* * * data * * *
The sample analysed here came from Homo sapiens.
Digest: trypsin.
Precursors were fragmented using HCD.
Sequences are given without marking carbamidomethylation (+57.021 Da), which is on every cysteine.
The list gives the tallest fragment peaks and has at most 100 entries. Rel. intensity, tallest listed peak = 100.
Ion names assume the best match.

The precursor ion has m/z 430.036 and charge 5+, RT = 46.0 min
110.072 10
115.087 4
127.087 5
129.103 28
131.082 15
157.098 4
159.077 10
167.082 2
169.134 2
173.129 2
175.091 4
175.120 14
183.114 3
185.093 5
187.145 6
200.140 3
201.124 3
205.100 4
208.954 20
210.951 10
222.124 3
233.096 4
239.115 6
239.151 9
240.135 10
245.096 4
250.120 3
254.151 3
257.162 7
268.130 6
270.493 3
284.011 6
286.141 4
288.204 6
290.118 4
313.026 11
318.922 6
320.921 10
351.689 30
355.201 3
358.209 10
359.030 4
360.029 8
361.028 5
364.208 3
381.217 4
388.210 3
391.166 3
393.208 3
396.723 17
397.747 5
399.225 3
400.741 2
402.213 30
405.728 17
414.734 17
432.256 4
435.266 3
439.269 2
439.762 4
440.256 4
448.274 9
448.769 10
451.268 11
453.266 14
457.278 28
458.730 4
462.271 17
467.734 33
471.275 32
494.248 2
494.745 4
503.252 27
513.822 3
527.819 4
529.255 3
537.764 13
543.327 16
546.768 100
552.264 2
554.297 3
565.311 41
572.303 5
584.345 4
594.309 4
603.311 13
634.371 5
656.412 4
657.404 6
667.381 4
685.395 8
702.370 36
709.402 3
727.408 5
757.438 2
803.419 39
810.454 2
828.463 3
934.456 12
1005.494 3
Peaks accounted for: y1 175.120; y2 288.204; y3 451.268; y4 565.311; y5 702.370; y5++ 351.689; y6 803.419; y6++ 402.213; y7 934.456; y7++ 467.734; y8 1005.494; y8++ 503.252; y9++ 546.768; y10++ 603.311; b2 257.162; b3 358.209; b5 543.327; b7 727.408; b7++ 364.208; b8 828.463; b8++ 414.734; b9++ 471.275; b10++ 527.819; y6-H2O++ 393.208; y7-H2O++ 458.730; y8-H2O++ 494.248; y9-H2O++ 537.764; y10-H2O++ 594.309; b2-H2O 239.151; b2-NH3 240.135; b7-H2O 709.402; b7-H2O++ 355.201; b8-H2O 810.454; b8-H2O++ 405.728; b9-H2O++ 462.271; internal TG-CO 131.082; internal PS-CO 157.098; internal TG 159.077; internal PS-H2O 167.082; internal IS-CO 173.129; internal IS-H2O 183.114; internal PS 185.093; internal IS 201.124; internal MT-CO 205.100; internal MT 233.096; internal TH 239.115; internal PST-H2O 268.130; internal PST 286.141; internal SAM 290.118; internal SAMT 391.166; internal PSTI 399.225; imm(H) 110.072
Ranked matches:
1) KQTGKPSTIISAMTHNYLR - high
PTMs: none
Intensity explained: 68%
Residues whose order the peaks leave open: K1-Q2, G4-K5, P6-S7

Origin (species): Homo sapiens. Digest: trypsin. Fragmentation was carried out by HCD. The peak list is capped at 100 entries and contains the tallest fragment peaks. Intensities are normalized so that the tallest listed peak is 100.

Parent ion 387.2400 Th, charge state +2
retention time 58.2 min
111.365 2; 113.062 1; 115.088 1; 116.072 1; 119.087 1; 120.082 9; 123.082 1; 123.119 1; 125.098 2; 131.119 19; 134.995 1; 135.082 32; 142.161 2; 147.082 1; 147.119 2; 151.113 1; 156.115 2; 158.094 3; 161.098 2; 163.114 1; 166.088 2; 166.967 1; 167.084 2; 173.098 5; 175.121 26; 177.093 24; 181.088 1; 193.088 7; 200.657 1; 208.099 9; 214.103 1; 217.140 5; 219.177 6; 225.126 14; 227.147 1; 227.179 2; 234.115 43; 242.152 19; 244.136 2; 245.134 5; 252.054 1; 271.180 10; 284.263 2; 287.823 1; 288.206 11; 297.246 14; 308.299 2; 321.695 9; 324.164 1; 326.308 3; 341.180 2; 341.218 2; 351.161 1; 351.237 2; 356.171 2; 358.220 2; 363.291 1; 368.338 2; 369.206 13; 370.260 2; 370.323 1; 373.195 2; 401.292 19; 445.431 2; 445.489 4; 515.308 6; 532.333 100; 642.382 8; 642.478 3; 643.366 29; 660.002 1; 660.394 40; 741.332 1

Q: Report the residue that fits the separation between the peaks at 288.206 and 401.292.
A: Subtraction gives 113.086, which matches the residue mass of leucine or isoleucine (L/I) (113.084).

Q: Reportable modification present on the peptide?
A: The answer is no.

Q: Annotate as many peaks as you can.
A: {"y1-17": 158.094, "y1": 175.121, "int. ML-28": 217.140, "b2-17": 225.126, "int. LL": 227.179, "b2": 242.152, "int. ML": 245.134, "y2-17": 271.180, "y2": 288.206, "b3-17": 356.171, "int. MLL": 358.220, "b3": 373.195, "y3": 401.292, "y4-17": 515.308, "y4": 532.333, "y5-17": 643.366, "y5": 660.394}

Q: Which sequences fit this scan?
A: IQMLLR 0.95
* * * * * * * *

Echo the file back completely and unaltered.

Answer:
The sample analysed here came from Homo sapiens.
Digest: trypsin.
Precursors were fragmented using HCD.
Sequences are given without marking carbamidomethylation (+57.021 Da), which is on every cysteine.
The list gives the tallest fragment peaks and has at most 100 entries. Rel. intensity, tallest listed peak = 100.
Ion names assume the best match.

The precursor ion has m/z 430.036 and charge 5+, RT = 46.0 min
110.072 10
115.087 4
127.087 5
129.103 28
131.082 15
157.098 4
159.077 10
167.082 2
169.134 2
173.129 2
175.091 4
175.120 14
183.114 3
185.093 5
187.145 6
200.140 3
201.124 3
205.100 4
208.954 20
210.951 10
222.124 3
233.096 4
239.115 6
239.151 9
240.135 10
245.096 4
250.120 3
254.151 3
257.162 7
268.130 6
270.493 3
284.011 6
286.141 4
288.204 6
290.118 4
313.026 11
318.922 6
320.921 10
351.689 30
355.201 3
358.209 10
359.030 4
360.029 8
361.028 5
364.208 3
381.217 4
388.210 3
391.166 3
393.208 3
396.723 17
397.747 5
399.225 3
400.741 2
402.213 30
405.728 17
414.734 17
432.256 4
435.266 3
439.269 2
439.762 4
440.256 4
448.274 9
448.769 10
451.268 11
453.266 14
457.278 28
458.730 4
462.271 17
467.734 33
471.275 32
494.248 2
494.745 4
503.252 27
513.822 3
527.819 4
529.255 3
537.764 13
543.327 16
546.768 100
552.264 2
554.297 3
565.311 41
572.303 5
584.345 4
594.309 4
603.311 13
634.371 5
656.412 4
657.404 6
667.381 4
685.395 8
702.370 36
709.402 3
727.408 5
757.438 2
803.419 39
810.454 2
828.463 3
934.456 12
1005.494 3
Peaks accounted for: y1 175.120; y2 288.204; y3 451.268; y4 565.311; y5 702.370; y5++ 351.689; y6 803.419; y6++ 402.213; y7 934.456; y7++ 467.734; y8 1005.494; y8++ 503.252; y9++ 546.768; y10++ 603.311; b2 257.162; b3 358.209; b5 543.327; b7 727.408; b7++ 364.208; b8 828.463; b8++ 414.734; b9++ 471.275; b10++ 527.819; y6-H2O++ 393.208; y7-H2O++ 458.730; y8-H2O++ 494.248; y9-H2O++ 537.764; y10-H2O++ 594.309; b2-H2O 239.151; b2-NH3 240.135; b7-H2O 709.402; b7-H2O++ 355.201; b8-H2O 810.454; b8-H2O++ 405.728; b9-H2O++ 462.271; internal TG-CO 131.082; internal PS-CO 157.098; internal TG 159.077; internal PS-H2O 167.082; internal IS-CO 173.129; internal IS-H2O 183.114; internal PS 185.093; internal IS 201.124; internal MT-CO 205.100; internal MT 233.096; internal TH 239.115; internal PST-H2O 268.130; internal PST 286.141; internal SAM 290.118; internal SAMT 391.166; internal PSTI 399.225; imm(H) 110.072
Ranked matches:
1) KQTGKPSTIISAMTHNYLR - high
PTMs: none
Intensity explained: 68%
Residues whose order the peaks leave open: K1-Q2, G4-K5, P6-S7

Origin (species): Homo sapiens. Digest: trypsin. Fragmentation was carried out by HCD. The peak list is capped at 100 entries and contains the tallest fragment peaks. Intensities are normalized so that the tallest listed peak is 100.

Parent ion 387.2400 Th, charge state +2
retention time 58.2 min
111.365 2; 113.062 1; 115.088 1; 116.072 1; 119.087 1; 120.082 9; 123.082 1; 123.119 1; 125.098 2; 131.119 19; 134.995 1; 135.082 32; 142.161 2; 147.082 1; 147.119 2; 151.113 1; 156.115 2; 158.094 3; 161.098 2; 163.114 1; 166.088 2; 166.967 1; 167.084 2; 173.098 5; 175.121 26; 177.093 24; 181.088 1; 193.088 7; 200.657 1; 208.099 9; 214.103 1; 217.140 5; 219.177 6; 225.126 14; 227.147 1; 227.179 2; 234.115 43; 242.152 19; 244.136 2; 245.134 5; 252.054 1; 271.180 10; 284.263 2; 287.823 1; 288.206 11; 297.246 14; 308.299 2; 321.695 9; 324.164 1; 326.308 3; 341.180 2; 341.218 2; 351.161 1; 351.237 2; 356.171 2; 358.220 2; 363.291 1; 368.338 2; 369.206 13; 370.260 2; 370.323 1; 373.195 2; 401.292 19; 445.431 2; 445.489 4; 515.308 6; 532.333 100; 642.382 8; 642.478 3; 643.366 29; 660.002 1; 660.394 40; 741.332 1

Q: Report the residue that fits the separation between the peaks at 288.206 and 401.292.
A: Subtraction gives 113.086, which matches the residue mass of leucine or isoleucine (L/I) (113.084).

Q: Reportable modification present on the peptide?
A: The answer is no.

Q: Annotate as many peaks as you can.
A: {"y1-17": 158.094, "y1": 175.121, "int. ML-28": 217.140, "b2-17": 225.126, "int. LL": 227.179, "b2": 242.152, "int. ML": 245.134, "y2-17": 271.180, "y2": 288.206, "b3-17": 356.171, "int. MLL": 358.220, "b3": 373.195, "y3": 401.292, "y4-17": 515.308, "y4": 532.333, "y5-17": 643.366, "y5": 660.394}

Q: Which sequences fit this scan?
A: IQMLLR 0.95